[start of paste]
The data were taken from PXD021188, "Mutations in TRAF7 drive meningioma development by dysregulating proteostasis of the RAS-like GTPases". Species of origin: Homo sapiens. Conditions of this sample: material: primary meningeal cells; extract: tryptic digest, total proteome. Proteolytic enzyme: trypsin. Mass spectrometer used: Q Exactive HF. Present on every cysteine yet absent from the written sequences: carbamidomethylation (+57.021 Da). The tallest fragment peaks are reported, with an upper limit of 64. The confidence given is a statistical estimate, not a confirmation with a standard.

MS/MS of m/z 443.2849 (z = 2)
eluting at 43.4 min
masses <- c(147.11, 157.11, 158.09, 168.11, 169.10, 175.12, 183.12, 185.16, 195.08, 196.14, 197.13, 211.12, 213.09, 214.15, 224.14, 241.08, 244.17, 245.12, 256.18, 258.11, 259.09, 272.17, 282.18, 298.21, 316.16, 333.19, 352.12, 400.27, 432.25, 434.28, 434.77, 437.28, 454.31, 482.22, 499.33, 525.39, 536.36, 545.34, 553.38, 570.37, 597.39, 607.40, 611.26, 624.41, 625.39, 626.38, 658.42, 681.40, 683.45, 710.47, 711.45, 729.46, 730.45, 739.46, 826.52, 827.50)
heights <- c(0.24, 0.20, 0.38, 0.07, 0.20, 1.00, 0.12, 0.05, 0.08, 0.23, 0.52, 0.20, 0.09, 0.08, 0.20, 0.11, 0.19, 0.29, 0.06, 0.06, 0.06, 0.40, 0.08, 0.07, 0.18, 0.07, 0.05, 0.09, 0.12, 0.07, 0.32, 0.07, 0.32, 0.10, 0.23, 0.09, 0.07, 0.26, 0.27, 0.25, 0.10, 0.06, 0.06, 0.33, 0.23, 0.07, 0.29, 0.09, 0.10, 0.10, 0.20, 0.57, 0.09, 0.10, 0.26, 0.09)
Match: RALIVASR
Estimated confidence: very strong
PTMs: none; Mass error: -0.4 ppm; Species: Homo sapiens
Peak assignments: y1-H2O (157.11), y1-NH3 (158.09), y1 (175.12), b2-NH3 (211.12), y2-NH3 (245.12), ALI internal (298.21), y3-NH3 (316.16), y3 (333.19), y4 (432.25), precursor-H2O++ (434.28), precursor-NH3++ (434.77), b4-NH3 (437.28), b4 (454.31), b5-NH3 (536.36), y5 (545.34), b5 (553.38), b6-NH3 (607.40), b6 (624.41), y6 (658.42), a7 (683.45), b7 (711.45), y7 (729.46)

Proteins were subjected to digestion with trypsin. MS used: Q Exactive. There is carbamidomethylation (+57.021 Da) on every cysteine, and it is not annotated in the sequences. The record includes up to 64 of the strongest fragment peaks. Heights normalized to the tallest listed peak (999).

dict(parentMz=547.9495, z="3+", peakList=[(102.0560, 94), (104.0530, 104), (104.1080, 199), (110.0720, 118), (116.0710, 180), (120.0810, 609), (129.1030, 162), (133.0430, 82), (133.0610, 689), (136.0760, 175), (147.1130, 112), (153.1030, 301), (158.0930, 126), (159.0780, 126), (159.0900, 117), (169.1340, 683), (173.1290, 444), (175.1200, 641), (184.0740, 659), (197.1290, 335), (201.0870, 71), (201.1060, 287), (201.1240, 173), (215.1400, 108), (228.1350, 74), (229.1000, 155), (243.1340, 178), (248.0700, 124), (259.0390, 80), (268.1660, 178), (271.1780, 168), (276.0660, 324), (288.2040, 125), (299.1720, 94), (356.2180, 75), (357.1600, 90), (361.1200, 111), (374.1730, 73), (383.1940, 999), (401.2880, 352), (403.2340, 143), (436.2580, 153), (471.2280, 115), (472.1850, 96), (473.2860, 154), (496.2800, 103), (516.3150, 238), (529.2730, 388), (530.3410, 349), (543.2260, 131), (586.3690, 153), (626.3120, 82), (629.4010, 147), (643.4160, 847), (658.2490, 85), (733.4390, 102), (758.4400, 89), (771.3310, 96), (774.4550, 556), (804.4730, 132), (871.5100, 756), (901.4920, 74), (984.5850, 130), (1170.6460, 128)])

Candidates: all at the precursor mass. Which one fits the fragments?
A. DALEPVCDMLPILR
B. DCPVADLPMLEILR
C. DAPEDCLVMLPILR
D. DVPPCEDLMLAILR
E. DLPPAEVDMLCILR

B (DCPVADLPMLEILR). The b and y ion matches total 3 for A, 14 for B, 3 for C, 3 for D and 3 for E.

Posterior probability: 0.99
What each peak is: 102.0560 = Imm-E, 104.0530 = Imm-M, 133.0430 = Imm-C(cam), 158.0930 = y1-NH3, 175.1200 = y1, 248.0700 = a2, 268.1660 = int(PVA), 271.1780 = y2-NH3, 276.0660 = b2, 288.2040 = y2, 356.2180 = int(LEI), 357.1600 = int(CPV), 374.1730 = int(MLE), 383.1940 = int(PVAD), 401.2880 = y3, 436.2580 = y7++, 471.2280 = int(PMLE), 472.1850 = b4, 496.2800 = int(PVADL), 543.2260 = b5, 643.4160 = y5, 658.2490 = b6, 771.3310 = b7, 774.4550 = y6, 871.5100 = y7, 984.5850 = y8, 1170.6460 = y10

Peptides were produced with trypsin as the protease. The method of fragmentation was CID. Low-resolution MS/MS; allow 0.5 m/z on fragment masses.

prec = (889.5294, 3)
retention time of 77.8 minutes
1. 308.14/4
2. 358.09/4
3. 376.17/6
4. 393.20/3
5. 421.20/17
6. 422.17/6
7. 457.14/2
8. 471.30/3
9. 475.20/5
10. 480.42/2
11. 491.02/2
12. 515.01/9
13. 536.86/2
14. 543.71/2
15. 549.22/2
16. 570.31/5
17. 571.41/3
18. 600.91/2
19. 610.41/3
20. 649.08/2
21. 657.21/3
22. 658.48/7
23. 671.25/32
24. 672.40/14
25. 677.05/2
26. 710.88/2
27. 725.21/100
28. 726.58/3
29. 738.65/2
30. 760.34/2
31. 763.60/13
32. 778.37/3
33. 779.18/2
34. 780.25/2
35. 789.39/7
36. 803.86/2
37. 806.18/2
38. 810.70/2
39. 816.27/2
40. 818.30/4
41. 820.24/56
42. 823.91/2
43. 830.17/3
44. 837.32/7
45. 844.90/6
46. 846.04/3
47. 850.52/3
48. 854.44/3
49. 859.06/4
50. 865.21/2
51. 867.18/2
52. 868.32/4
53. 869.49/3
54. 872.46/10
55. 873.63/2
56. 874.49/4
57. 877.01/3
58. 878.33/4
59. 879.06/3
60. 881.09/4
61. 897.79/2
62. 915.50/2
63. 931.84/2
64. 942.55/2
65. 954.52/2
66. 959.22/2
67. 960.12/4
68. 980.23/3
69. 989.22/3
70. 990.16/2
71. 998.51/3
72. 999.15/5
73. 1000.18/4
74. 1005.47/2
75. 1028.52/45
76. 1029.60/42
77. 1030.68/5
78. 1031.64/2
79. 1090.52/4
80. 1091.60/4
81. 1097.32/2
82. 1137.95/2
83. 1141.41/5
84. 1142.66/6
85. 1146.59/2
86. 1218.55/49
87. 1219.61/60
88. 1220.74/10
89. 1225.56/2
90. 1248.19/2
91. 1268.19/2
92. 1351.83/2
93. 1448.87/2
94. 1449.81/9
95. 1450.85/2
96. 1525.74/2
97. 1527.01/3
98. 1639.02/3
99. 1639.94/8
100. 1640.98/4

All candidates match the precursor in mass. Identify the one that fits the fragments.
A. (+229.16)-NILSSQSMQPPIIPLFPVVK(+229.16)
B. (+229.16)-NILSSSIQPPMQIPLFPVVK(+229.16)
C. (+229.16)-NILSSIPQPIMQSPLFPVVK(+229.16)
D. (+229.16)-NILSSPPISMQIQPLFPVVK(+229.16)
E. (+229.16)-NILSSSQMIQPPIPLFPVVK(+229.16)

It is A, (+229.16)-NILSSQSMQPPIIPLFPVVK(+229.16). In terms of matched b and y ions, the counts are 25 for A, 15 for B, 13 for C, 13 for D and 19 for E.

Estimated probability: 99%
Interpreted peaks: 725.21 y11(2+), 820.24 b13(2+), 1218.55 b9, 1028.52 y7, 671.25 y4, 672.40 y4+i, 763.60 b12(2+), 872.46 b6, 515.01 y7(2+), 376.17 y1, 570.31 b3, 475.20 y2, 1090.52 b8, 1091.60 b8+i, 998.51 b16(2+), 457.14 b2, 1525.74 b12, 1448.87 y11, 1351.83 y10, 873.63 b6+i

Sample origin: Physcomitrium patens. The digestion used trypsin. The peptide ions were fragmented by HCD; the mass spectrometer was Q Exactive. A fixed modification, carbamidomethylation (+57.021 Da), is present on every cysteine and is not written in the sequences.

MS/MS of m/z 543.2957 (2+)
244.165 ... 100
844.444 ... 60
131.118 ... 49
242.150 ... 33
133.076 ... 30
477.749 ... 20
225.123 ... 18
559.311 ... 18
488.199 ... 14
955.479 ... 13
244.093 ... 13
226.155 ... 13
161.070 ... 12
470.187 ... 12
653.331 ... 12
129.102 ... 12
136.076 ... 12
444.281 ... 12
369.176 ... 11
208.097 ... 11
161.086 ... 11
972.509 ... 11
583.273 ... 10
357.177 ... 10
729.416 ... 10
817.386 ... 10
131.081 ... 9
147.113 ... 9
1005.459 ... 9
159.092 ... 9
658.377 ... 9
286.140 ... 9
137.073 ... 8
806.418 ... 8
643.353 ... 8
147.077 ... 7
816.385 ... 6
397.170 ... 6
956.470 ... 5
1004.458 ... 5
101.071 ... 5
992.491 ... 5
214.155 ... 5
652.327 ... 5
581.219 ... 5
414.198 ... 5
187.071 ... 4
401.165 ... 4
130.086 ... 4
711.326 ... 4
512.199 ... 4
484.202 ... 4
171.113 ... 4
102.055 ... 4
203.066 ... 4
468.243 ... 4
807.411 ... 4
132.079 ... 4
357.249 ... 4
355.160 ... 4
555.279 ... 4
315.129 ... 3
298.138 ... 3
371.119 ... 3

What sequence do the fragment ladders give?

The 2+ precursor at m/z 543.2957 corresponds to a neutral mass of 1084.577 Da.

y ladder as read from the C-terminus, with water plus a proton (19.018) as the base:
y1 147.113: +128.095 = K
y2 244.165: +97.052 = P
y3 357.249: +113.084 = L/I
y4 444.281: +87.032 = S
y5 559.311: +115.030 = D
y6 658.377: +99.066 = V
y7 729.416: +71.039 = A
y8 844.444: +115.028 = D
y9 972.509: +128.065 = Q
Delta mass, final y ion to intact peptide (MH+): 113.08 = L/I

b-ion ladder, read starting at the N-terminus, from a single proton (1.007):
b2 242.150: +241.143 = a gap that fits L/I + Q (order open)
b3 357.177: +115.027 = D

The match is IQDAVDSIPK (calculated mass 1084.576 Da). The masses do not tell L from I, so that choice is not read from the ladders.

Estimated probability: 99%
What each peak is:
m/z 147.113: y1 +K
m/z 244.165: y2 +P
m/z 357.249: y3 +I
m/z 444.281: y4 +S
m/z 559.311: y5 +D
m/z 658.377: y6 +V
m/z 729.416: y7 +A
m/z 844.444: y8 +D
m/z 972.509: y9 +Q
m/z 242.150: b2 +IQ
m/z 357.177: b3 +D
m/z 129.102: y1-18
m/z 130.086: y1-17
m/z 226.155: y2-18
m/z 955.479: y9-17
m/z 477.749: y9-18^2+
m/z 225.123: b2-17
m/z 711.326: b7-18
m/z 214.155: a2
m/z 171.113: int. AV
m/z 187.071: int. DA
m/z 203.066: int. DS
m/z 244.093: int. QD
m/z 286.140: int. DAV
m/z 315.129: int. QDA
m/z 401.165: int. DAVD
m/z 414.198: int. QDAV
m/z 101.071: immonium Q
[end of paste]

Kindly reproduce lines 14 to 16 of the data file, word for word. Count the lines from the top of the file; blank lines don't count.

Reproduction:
B. DCPVADLPMLEILR
C. DAPEDCLVMLPILR
D. DVPPCEDLMLAILR